In his new book, Greg Fox, the creator of the ‘Kyle’s
Bed & Breakfast’ comic, summarizes the cartoon’s first five years.
Friday, November 05, 2004
GREG FOX HAS been putting the “Mary” back into “Mary Worth”
with his bi-weekly comic strip “Kyle’s Bed & Breakfast”
for the past six years. The gay soap opera follows the travails of the handsome
residents of a boys-only B&B in Northport, N.Y., which also happens to be
The strip premiered in Genre magazine in November 1998, and Fox says it now
appears in 17 publications nationwide, including the Washington Blade.
Kensington Books recently published a collection of “Kyle’s”
first five years, along with a few special treats for hardcore fans, such as
architectural blueprints of the B&B and never-before-seen strips.
I understand that you’re
actually a rock ‘n’ roller at heart.
When I was in college, I was in a lot
of rock bands. That was sort of my reason for living for a few years.
What music did you play?
Whatever was big in the late ’80s.
Our stuff was very Echo and the Bunnymen, very alternative. I’ve always
been more into rock, like Led Zepplin or Stone Temple Pilots. But I’d
done comic strips when I was in high school and I was aching to get back into
I know a lot of gay men who were
big into comics when they were kids. Why do you think that is?
I think there’s a few reasons. First
of all there’s these hot guys in spandex. For 12-year-olds looking at
it, it’s intriguing. But more than that, the heroes tend to be outsiders
who have a secret inner life. It’s something the gay readers can relate
There’s been a lot of press
recently about how graphic novels are being taken seriously.
That is true. And they even write comic
books now so that they’ll translate into graphic novels, into these seven-
or eight-book formats. And more people are buying them.
In some ways the “Kyle’s”
book is like a graphic novel.
I write it in seven- or eight-episode blocks.
People love that about the book. They don’t have to wait two weeks to
see what’s going to happen next.
I’m sure you’ve been
asked before about the play “Take Me Out,” which deals with a gay
baseball player, similar to Brad in “Kyle’s.” Do you think
gay athletes coming out in sports are the next frontier?
It’s kind of a frustrating situation.
In the four major sports — baseball, football, basketball or hockey —
no one has come out while they were still playing. But I can understand the
reasons. These guys have their moment in the spotlight, just a few short years,
and I know that they’re afraid of how it could impact their careers. What
it’s going to take is for someone who’s a superstar to come out.
Someone like a Michael Jordan, who’s at the top of their game. But it’ll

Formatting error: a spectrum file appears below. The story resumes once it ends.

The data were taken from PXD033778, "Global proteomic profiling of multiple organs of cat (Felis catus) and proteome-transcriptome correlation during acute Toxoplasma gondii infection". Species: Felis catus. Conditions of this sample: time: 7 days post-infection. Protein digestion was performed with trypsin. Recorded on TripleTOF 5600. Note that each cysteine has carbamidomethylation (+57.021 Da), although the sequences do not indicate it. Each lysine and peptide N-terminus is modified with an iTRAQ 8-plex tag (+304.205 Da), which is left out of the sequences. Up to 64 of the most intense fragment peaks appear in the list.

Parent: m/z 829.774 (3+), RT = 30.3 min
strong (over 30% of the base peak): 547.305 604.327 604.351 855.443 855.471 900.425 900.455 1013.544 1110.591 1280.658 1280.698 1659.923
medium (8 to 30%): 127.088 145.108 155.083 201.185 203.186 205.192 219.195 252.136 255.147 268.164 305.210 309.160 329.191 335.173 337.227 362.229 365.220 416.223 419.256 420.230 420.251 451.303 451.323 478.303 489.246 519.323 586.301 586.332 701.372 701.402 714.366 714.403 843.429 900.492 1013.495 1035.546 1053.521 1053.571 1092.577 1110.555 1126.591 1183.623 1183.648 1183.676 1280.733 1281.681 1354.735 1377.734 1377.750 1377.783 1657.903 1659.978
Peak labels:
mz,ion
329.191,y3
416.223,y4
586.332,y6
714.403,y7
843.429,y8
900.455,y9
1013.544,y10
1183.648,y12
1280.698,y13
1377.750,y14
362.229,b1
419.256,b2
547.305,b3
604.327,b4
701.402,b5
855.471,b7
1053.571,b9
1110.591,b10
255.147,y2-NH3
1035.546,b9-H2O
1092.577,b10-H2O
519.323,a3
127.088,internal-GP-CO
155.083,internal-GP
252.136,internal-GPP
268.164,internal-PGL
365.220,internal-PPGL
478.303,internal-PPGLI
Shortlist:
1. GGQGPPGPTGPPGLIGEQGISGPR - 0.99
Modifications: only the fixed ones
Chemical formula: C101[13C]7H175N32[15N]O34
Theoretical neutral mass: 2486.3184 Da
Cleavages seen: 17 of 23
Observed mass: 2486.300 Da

happen. Everything is advancing. It seems like the younger people are, the less
freaked out they are about gays. A lot of politicians are going to look back
in 20 years and be embarrassed they were advancing all this anti-gay stuff.
Do you read any other gay comic
I actually avoid reading the other strips,
because I want to retain my own look and feel. I really like Alison Bechdel’s
“Dykes to Watch Out For.” But I don’t really seek out other
How long does it take you
to draw each strip?
I’d say 16-18 hours, which is spread
out over three days. I usually spend the first day just doing layout. The second
day is penciling, and the third day is inking.
What’s your next challenge?
I would really like to parlay this into
some sort of TV or film direction. The way I write, it’s almost like a
TV series. It would lend itself very naturally; it’s already very cinematic,
sort of like a storyboard. So I’m trying to develop something, either
live action or animated.
Is there one single strip
that’s generated the most mail?
When Brad finally lost his virginity, I
got a lot of happy e-mails. And there was one strip that caused a paper in Tennessee
to freak out. They thought I was showing too much nudity. And it was no frontal
or anything. I get that a lot, ‘Can’t you show more?’ But
that paper wanted less.
Do you ever feel pressure to conform
to the Joe Phillips “club boy” aesthetic?
I feel like some of my characters fit into
that. My whole thing when I started was to show more than just the “club
boy” look. But I wanted to do more than that, because there’s more
than that out there. I wanted to show that there are different types of gay
people — postal workers, firefighters — just to show a full range.
I do tend to show more average guys, and I think I’m going to get more
into that. I’ve been focused on guys in their 20s and 30s, but I want
to start showing more guys in other age ranges. As far as Joe Phillips, I love
looking at that stuff, it’s very cool. But I’d rather show what
we haven’t seen before, to try and break some boundaries.